Recycling e-waste still presents us with major challenges, partly because the individual components are difficult to separate from one another. However, researchers are developing a new method – with the help of bacteria.
Laptops, smartphones, batteries – as soon as the tools of our digitalised world have had their day, they become e-waste. But these legacies are anything but worthless waste, as the term suggests, but still full of valuable resources, such as rare earth elements. Their availability is limited, however, and there are no environmentally friendly recycling methods yet. “In recent years, the use of rare minerals in electronics has increased exponentially. Current recycling methods, which in most cases amount to barely one percent of the required quantity, are neither environmentally friendly nor sustainable due to the use of chemicals,” Dominik Schild, professor at the Institute of Biotechnology at the IMC Krems University of Applied Sciences in the field of bioprocess technology, told Tech&Nature.
So recovering and reusing these rare earths makes sense in many ways. The REEgain project, which is led by the IMC Krems University of Applied Sciences, aims to remove environmentally hazardous rare earths – including scandium and yttrium, for example – from electronic waste and waste water. Special little helpers are used here, namely microorganisms such as bacteria and algae. “We work with mesophilic organisms, i.e. those that do not need any special conditions,” project leader Schild explains to RESET. Well-known examples are Escherichia coli – also called coli bacteria – yeasts and Halomonadaceae. The latter, by the way, belong to the order of Proteobacteria, some species of which are able to break down crude oil and can therefore be used to help clean up oil spills.
“The organisms partly absorb the rare earths into the cell, partly they are just bound to the surface,” Schild says. To recover the rare earths, e-waste is dissolved in a liquid and microorganisms are added. This creates a biomass from which the rare earths can be extracted and used again. This method does not produce any material that is harmful to the environment and has to be disposed of separately.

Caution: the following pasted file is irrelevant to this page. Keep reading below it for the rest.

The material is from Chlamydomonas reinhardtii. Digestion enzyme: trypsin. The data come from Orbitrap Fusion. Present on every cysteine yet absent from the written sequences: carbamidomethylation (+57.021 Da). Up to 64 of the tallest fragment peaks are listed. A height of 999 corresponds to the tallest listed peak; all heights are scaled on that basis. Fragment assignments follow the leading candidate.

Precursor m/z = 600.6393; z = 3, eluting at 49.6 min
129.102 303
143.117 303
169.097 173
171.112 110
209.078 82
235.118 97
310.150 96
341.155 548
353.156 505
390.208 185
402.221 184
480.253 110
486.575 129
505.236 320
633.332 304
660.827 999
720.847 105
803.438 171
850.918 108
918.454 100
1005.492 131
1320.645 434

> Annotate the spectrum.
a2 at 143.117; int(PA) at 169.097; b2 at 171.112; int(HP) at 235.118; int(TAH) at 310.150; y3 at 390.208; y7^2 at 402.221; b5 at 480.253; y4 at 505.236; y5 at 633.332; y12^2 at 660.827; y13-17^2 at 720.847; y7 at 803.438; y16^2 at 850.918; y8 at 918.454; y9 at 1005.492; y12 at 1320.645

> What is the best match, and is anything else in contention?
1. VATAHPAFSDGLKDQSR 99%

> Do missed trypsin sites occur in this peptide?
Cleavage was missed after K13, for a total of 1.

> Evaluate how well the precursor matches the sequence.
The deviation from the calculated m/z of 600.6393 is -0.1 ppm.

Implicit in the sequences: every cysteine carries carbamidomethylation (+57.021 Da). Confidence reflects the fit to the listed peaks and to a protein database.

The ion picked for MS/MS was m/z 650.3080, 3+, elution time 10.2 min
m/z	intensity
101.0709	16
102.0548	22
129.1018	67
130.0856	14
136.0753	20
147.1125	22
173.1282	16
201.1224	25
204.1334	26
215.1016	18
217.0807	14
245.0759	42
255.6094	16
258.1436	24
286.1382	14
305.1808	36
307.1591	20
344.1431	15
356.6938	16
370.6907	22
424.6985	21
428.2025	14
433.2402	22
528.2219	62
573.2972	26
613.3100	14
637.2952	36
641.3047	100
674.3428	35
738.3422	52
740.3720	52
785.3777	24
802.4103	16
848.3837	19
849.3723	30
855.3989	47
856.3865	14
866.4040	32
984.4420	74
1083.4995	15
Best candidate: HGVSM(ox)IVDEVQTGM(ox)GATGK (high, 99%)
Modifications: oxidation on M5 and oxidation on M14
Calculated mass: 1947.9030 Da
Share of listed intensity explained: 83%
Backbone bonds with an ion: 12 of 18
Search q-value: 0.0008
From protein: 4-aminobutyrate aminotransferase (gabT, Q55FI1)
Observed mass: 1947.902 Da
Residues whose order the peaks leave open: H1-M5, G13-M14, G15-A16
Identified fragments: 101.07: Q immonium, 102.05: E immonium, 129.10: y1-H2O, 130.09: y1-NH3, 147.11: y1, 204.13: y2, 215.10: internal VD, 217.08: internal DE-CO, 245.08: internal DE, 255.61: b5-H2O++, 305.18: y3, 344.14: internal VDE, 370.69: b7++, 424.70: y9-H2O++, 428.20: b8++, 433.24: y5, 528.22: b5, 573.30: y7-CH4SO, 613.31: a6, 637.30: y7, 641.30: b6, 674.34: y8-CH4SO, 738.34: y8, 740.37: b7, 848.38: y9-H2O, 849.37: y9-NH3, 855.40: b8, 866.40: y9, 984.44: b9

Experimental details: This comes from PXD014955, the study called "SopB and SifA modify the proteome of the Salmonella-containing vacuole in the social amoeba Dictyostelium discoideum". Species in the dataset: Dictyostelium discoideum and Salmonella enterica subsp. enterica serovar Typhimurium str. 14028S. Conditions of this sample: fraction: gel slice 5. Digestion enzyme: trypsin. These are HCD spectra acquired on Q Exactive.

The researchers have already achieved uptake rates of up to 85 per cent. Over the next two years, the aim is now to find macroscopic parameters – such as temperature, pH, salinity in the solution – at which the organisms take up as much as possible. “In the end, we want to be able to present a functioning technology,” says Dominik Schild. It could still be a few years before that happens, because so far research is only being done on a small scale; from a few litres of water, the researchers have so far only recovered a few grams of rare earths.” After the technology has been developed, it’s then a matter of developing a prototype. That will depend a lot on strategic partners in industry, so how quickly how much money is there to build and test it. I estimate that we need another two to three years for that. But then it could work on a large scale and produce useful yields,” Schild explained to RESET, ultimately enabling a true circular economy for electrical waste.
Other project participants include the Danube University Krems, Karl Landsteiner University and the Academy of Science of the Czech Republic. The project is financed by the Interreg V-A AT-CZ fund.
This is a translation of an original article that first appeared on RESET’s German-language site.